Posts Tagged: small
The University of California Small Farm Program and UC Cooperative Extension advisors in four California regions are working with local partners to organize Regional Agritourism Summits for everyone involved in California agritourism. The Summits will be occasions for farmers, ranchers, county planners, the tourism community and others involved to share, learn, and plan together.
Regional Agritourism Summits 2017
Each summit was planned by a local team to best reflect the needs of the region, so each will be unique. Each summit will be a participatory, all-day session with lunch provided.
Participants are invited to bring marketing and organizational information to display and share.
To register and learn more, please visit http://ucanr.edu/summits2017. A registration fee of $25 is requested, payable online or by check.
- Yolo/Sacramento/Solano Agritourism Summit: Monday, February 13, 2017
UC ANR Building, 2801 Second Street, Davis CA 95618
- Sonoma/Marin Agritourism Summit: Thursday, February 16, 2017
Petaluma Community Center, Lucchesi Park, 320 N. McDowell Blvd, Petaluma CA 95954
- Stanislaus/San Joaquin/Merced Agritourism Summit: Thursday, March 23, 2017
Stanislaus County Agricultural Center, 3800 Cornucopia Way, Modesto, CA 95358
- Riverside/San Bernardino/San Diego Agritourism Summit: Wed., March 29, 2017
La Sierra University, 4500 Riverwalk Pkwy, Riverside, CA 92505
UC Small Farm Program Agritourism Resources
The UC Small Farm Program has been working for more than 15 years with UC Cooperative Extension advisors and others to develop resources and connections for California agritourism operators. The UC agritourism website hosts useful factsheets and research. The online agritourism directory and events calendarhelps visitors find farms and ranches to visit. And, the monthly California Agritourism newsletter shares news and resources for the agritourism community.
Funding for this project was provided in part by the USDA Farmers' Market Promotion Program.
More Information: Penny Leff, UCCE Agritourism Coordinator, email@example.com, 530-752-7779.
Got milkweed? Then you probably have milkweed bugs. All summer and into fall, we spotted the...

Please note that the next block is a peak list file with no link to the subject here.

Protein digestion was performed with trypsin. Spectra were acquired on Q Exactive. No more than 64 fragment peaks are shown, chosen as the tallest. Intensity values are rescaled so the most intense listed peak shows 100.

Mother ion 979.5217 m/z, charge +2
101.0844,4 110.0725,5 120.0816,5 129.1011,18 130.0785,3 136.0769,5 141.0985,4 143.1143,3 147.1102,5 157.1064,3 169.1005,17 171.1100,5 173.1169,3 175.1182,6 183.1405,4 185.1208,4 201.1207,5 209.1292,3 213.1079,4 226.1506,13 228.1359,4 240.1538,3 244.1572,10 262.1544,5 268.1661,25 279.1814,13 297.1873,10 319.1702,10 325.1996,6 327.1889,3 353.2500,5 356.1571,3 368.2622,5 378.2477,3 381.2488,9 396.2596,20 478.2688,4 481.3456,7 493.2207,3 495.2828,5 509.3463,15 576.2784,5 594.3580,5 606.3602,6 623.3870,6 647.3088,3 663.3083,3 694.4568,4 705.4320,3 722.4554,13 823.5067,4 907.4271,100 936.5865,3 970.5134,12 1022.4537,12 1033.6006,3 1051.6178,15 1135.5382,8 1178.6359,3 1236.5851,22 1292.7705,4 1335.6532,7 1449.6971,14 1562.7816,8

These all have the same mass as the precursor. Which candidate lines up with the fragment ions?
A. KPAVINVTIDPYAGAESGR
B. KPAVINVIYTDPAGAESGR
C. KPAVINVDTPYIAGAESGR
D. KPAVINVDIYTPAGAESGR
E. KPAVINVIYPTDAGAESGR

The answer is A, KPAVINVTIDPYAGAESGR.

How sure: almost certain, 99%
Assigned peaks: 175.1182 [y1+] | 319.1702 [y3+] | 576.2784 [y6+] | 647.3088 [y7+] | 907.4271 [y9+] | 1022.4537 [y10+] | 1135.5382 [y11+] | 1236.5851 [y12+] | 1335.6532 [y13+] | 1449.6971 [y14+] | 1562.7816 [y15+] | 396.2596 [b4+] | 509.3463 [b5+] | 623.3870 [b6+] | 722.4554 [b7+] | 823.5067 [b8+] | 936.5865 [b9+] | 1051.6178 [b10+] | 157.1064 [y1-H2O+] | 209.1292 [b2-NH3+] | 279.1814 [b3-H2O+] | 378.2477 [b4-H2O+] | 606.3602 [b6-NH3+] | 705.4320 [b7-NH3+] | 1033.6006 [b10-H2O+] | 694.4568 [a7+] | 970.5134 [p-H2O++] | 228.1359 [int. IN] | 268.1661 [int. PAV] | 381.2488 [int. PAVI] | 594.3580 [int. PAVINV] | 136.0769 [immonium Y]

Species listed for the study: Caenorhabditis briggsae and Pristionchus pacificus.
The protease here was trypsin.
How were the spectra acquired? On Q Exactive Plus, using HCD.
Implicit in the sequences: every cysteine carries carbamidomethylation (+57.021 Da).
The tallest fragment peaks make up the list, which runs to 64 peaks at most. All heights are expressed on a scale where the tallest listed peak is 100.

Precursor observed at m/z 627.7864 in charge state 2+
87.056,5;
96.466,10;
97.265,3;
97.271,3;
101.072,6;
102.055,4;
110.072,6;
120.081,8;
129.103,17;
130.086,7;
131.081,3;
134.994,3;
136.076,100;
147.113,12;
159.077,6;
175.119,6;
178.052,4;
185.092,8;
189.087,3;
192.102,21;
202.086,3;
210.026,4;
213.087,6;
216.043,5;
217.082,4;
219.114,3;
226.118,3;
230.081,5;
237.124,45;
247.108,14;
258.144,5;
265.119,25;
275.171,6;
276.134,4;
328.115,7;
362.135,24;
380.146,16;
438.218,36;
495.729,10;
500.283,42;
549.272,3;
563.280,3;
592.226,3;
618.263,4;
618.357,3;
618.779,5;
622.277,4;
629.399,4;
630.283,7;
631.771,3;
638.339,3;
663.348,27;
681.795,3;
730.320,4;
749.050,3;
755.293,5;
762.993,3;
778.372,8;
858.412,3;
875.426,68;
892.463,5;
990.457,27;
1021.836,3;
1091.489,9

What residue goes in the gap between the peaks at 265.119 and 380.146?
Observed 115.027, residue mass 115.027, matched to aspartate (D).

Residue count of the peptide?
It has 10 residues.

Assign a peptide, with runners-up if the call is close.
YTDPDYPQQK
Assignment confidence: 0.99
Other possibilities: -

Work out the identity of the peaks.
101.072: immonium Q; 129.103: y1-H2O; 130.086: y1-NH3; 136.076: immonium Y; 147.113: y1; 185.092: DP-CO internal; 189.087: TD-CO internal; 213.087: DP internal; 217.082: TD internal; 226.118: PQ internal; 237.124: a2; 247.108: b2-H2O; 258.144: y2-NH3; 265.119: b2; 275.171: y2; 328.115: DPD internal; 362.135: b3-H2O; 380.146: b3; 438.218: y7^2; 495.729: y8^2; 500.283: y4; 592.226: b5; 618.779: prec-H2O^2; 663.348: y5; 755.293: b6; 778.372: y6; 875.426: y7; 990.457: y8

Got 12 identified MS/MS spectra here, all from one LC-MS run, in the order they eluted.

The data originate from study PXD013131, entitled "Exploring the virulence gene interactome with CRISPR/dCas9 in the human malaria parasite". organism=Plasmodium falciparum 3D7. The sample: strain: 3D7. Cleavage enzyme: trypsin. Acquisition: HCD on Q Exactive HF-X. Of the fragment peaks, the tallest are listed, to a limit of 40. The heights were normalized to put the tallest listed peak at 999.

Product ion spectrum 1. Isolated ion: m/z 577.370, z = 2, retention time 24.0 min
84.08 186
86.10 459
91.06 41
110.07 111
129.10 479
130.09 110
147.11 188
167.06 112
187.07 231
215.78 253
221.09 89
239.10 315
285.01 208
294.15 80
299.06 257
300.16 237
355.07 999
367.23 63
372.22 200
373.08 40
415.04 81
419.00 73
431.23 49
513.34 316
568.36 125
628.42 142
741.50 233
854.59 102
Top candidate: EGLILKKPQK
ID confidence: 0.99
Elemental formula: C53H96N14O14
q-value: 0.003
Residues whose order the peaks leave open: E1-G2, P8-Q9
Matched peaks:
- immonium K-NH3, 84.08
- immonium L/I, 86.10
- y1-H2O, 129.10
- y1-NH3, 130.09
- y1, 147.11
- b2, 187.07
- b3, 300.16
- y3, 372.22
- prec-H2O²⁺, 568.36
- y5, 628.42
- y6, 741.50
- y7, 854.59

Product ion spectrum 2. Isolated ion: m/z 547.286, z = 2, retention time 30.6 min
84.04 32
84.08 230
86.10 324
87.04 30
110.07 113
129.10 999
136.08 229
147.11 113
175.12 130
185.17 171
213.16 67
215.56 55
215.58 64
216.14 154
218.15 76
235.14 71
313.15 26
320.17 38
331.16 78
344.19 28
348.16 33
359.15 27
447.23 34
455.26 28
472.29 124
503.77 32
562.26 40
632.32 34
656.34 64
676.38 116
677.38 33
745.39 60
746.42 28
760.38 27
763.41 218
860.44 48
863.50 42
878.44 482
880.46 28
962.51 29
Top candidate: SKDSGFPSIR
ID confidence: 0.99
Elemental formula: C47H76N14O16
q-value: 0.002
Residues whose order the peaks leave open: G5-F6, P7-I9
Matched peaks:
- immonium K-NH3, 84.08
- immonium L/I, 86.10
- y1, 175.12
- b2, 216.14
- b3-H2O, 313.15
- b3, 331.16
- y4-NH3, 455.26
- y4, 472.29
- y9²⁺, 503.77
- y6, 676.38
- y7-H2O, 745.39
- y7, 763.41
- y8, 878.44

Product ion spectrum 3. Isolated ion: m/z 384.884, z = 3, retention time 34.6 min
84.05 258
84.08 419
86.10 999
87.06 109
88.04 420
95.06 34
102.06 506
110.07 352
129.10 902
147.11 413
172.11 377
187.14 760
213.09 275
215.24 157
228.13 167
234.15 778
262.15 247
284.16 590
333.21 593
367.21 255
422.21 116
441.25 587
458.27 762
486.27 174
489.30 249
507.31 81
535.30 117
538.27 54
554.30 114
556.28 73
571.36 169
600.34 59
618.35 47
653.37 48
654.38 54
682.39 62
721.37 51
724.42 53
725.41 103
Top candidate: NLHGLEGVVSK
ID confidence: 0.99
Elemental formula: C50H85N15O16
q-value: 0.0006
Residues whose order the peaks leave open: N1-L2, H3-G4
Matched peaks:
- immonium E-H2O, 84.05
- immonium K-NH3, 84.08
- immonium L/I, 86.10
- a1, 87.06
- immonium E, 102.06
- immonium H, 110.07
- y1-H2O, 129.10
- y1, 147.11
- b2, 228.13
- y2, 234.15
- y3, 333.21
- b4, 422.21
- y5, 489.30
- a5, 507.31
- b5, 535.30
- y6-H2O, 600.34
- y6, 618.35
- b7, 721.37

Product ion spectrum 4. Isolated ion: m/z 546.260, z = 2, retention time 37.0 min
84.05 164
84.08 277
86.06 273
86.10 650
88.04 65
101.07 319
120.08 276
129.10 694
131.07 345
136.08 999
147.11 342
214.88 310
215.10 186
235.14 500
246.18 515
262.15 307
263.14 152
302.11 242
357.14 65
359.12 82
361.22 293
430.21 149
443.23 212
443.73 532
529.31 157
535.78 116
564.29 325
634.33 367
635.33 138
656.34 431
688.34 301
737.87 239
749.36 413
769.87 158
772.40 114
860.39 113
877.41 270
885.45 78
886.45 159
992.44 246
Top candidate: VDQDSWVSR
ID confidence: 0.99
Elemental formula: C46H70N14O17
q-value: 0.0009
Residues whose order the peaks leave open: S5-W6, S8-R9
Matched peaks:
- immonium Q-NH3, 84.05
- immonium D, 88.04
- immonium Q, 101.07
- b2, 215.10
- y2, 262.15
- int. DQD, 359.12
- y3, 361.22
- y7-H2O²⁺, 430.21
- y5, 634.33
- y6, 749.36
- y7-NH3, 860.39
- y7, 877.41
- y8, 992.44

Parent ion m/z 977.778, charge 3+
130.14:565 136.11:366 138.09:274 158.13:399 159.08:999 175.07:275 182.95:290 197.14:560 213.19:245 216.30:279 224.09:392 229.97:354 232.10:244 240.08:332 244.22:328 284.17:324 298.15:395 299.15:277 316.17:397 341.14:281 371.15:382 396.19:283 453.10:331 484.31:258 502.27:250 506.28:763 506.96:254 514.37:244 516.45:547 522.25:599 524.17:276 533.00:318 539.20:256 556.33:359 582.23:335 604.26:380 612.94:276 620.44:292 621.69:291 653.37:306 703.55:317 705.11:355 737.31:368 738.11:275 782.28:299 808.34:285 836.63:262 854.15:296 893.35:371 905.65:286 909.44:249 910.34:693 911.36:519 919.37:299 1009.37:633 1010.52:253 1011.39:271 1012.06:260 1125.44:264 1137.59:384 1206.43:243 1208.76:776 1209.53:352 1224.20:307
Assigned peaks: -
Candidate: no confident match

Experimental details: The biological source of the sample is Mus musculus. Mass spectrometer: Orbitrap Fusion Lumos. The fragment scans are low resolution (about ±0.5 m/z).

Yule ornaments? No, just milkweed bugs about to reproduce. (Photo by Kathy Keatley Garvey)
Close-up of the Small Milkweed Bug, Lygaeus kalmii. (Photo by Kathy Keatley Garvey)
Seed pod of the showy milkweed, Asclepias speciosa. (Photo by Kathy Keatley Garvey)
A milkweed bug and a buffet of seeds from the showy milkweed, Asclepias speciosa. (Photo by Kathy Keatley Garvey)
Nigel and Lorraine of Eatwell Farm in Dixon go an extra mile to share a taste of real farm experiences with their 500 CSA members and their friends and relations, partly for increased understanding about the farm by their customers and partly to build loyalty and attract new CSA members.
After arriving and getting settled, we all walked out to the garlic field, where we learned how to pull up the bulbs with the stem still attached. We got the hang of garlic harvesting quickly, as the soil had already been loosened around the bulbs, making pulling pretty easy. We picked and pulled and shook off the dirt and piled our findings into harvesting trays to bring back to the packing shed.
After we'd filled a dozen or so trays with our harvest, Connie and Eric, our hosts for the afternoon, let us loose in the next field over, the most beautiful abundant strawberry patch, with instructions to taste and pick what we wanted. No prices, no weighing, just picking and eating of the most delicious ripe and sweet berries. Smiles were everywhere.
Then it was time to learn how to braid. First a little instruction in cleaning off the outer layers of skins, then a short demo on how to braid, and we were ready. We all made a few braids, or tried to make braids. Although the farm sells garlic at their farmers' markets, Connie and Eric again let us know that we could take home as much as we wanted! We felt royally gifted with kindness.
Finally, dinner was ready. The main course was farm-raised chicken, prepared by Lorraine. Rounding out the delicious meal were potluck salads, sides and sweets brought by the visitors. Dinner was followed by a campfire, complete with marshmallows and all the makings for classic s'mores.
California's beekeepers not only worry about the varroa mite (aka Public Enemy No. 1), but the...
The small hive beetle (black insect at left) spells trouble in a bee hive. The major problem here, though, is the larvae of a wax moth. (Photo by Kathy Keatley Garvey)
Sometimes in a world of towering skyscrapers, jumbo jets and warehouses big enough to hold a small...
A lady beetle, a monarch caterpillar and an infestation of oleander aphids. (Photo by Kathy Keatley Garvey)
An oleander aphid on "the nose" of a monarch caterpillar. (Photo by Kathy Keatley Garvey)
An oleander aphid on the back of a monarch caterpillar. (Photo by Kathy Keatley Garvey)
An oleander aphid crawling on a tentacle of a monarch caterpillar. (Photo by Kathy Keatley Garvey)